• Watch what you eat and when you eat it during the evening hours. A smaller supper meal may help. Eliminating any foods that cause you problems can help. No food for 3-6 hours before bedtime can help. Limiting liquids right before bedtime can help.
  • Sleeping position. For many people with GERD and or areophagia, sleeping on the left side tends to cause much fewer problems than sleeping on the right side or back. It has to do with where the stomach lies inside the body.

Head position when sleeping. This is a highly individual thing, but for some of us, certain head positions tend to lead to more problems with areophagia. I am predominantly a side sleeper and I prefer sleeping on my left side. For me, I found that if my head is tipped back away from my chest, the aerophagia tends to be worse, sometimes much worse. If I tilt my head down where my chin is a close to my chest as possible, that usually helps minimize the problem with swallowing air. But other people are just the opposite and find they swallow less air when the chin is pointed away from the chest. So experiment with head position.

Overall restlessness. Sometimes there's a nasty "positive feedback loop" involved with aerophagia and arousals: Humans have a tendency to swallow a bit whenever they first wake up or arouse from a sleep. And so in some people (I'm one of them) the aerophagia is part of a cycle that feeds on itself:
    ... arousals lead to swallowing which leads to areophagia which leads to more arousals which leads to more swallowing which leads to more aerophagia which leads to more arousals, which leads to more swallowing .....
In this situation the long term fix is to try to reduce the number of night time arousals and night time awakenings. Fewer arousals means less swallowing of air, which means less aerophagia, which reduces the chances of the feedback loop from becoming firmly established. In my case that means I have to be able to get to sleep within about 10-15 minutes of masking up or I start swallowing air while I'm awake, but very drowsy, which will immediately increase the chances of a bad aerophagia night. It also means not lying in bed when I know I'm extremely restless for long periods of time. If I find myself tossing and turning for what feels like 30 or more minutes, I really try to get up and go into a different room until I'm both sleepy and settled down.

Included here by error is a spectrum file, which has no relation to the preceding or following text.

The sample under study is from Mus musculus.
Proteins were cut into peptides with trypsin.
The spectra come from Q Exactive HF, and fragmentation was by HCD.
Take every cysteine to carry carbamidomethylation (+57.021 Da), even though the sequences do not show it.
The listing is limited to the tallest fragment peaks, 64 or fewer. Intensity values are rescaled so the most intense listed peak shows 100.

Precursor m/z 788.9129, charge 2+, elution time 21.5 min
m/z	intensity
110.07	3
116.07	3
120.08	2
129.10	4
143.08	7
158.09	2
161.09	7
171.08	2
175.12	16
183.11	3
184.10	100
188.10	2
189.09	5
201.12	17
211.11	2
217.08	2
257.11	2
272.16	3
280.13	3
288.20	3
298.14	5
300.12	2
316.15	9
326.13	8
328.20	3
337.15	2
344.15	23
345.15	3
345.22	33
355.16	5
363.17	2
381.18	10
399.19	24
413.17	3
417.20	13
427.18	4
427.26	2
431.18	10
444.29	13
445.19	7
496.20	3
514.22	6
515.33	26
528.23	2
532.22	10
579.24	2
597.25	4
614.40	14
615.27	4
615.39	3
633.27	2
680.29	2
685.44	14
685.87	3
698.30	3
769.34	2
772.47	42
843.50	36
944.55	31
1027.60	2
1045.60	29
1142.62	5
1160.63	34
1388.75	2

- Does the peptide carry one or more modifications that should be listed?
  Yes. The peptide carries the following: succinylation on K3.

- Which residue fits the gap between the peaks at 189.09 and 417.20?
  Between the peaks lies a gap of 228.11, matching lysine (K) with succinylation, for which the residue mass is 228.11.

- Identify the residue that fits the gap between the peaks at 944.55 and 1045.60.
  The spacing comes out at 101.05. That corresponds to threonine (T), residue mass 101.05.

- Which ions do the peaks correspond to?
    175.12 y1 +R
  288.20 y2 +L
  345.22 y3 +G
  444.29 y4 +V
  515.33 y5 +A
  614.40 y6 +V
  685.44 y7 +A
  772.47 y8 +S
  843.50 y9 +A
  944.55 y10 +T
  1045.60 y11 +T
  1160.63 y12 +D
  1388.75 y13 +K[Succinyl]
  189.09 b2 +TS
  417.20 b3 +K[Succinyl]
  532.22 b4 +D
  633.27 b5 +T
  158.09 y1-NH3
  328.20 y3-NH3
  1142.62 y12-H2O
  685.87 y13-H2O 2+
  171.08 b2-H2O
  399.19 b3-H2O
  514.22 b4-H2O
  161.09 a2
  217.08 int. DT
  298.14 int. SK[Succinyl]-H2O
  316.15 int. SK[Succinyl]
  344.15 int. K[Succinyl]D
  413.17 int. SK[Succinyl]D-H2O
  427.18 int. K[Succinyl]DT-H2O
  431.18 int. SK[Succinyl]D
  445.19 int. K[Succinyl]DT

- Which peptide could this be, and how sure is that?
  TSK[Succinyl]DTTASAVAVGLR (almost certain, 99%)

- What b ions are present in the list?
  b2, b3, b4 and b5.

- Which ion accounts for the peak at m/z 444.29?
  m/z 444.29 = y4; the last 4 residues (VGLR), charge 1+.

Embrace the burping, belching, and farting needed to get rid of the aerophagia. Guys tend to have fewer problems with this than women do. There is this cultural expectation that we should try hard to hold in offending gasses trapped in our gastric-intestinal system, but burping, belching, and farting are really good ways of getting rid of the excess air. (And the excess air usually is oderless, so the main problem is noise, not smell.) When you wake up with the pressure from serious aerophagia, you need to take the mask off for several minutes and move around and try to burp or belch if possible. If the air pressure is further down the GI track, then moving around can encourage some badly needed farting to take place. If necessary, get out of bed and move around until the belching, burping, and farting relieves enough of the pressure so that you can lie back down with the mask on and still be reasonably comfortable.
Robysue, Thank You so much for your info. I am in the process of just switched to a full mask and had the pressure turned down as well and the doctor is now aware of my situation and said this is related to having the stroke. However I am going to talk to my doctor about the GERD....out of three times using the new pressure setting, and full face mask I got sick once. The other two nights including tonight I was pretty big like a pregnant woman, but didn't have to throw up, was able to flatulate and burp a little bit out. More flautation than burping. Still hurts being bloated up like this but I think I might be slowly getting the hang of this with the new reduced pressure and full face mask. Fingers crossed....been praying and praying too. Again thank you so much for your information it truly is wonderful seeing people out there willing to help!! God Bless and I will keep you posted on how things pan out as well as talking to my doctor about GERD. Sincerely, Patrice SHa_biggrin5

(02-12-2014 02:49 PM)JohnNJ Wrote:  
(02-07-2014 10:24 AM)Lukie Wrote:  I used to suck in a lot of air and belch and fart all day.

TMI Dielaughing

LOL John, it is kinda funny when you think about the walking farts and burping like old folks do and I am not even that old LOL CoffeeToo-funny
(This post was last modified: 02-13-2014 04:01 AM by Patrice.)
02-13-2014 03:59 AM